What We're Reading: Sacklers Reach Purdue Settlement; Surprise Medical Billing; Legionnaires' Outbreak in Flint

September 12, 2019

The family that owns the drug company at the center of the nation’s opioid problem reached a tentative settlement with thousands of municipal governments and nearly 2 dozen states that sued the pharma industry for its role in creating the crisis; nearly 8 in 10 Americans back legislation to protect people from surprise medical bills; the water crisis in Flint, Michigan, was not only about lead in the water—it was also about a deadly outbreak of Legionnaires’ disease.

Sackler Family Reaches Tentative Opioid Agreement With Most States, Local Governments

The family that owns the drug company at the center of the nation’s opioid problem reached a tentative settlement with thousands of municipal governments and nearly 2 dozen states that sued the pharma industry for its role in creating the crisis, according to various press reports. The New York Times reported that the Sackler family would pay $3 billion in cash over 7 years; STAT News reported that payments could reach up to $12 billion over time. In addition, their company, Purdue Pharma, would file for Chapter 11 bankruptcy; the company would be dissolved, and a new one would be formed to continue selling OxyContin and other medicines, with the profits going to the plaintiffs. But not all states have signed on to the deal, including Massachusetts, New York, New Jersey, Pennsylvania, and Connecticut.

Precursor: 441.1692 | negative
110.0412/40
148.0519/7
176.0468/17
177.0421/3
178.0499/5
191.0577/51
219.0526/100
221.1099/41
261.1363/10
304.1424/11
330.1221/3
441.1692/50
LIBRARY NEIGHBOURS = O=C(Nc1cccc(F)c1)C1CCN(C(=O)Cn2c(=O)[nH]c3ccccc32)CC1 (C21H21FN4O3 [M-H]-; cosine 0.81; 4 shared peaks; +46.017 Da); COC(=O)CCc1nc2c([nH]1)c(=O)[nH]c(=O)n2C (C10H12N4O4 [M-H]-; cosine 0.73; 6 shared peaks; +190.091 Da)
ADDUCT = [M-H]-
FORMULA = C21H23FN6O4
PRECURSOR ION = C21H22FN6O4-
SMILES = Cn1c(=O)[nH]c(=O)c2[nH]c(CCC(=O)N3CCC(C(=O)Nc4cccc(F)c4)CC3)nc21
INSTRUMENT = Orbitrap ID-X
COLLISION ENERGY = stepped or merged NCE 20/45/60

Surprise Medical Billing Legislation Has Widespread Bipartisan Support

Nearly 8 in 10 Americans support legislation to protect people from surprise medical bills. A new poll from the Kaiser Family Foundation shows that support is spread across all political parties: 84% of Democrats, 78% of independents, and 71% of Republicans. Despite the support, some of the backers of legislation on Capitol Hill worry that lobbying by doctors and hospitals may doom the effort.

Flint Water Crisis Linked to More Legionnaires’ Cases Than Previously Reported

The water crisis in Flint, Michigan, was not only about lead in the water—it was also about a deadly outbreak of Legionnaires’ disease, according to an investigation aired by PBS Frontline and reported by The Washington Post. While state health officials set the official death toll for the Legionnaires’ outbreak at 12 people, an investigation found that 115 people in Flint died of nonviral pneumonia.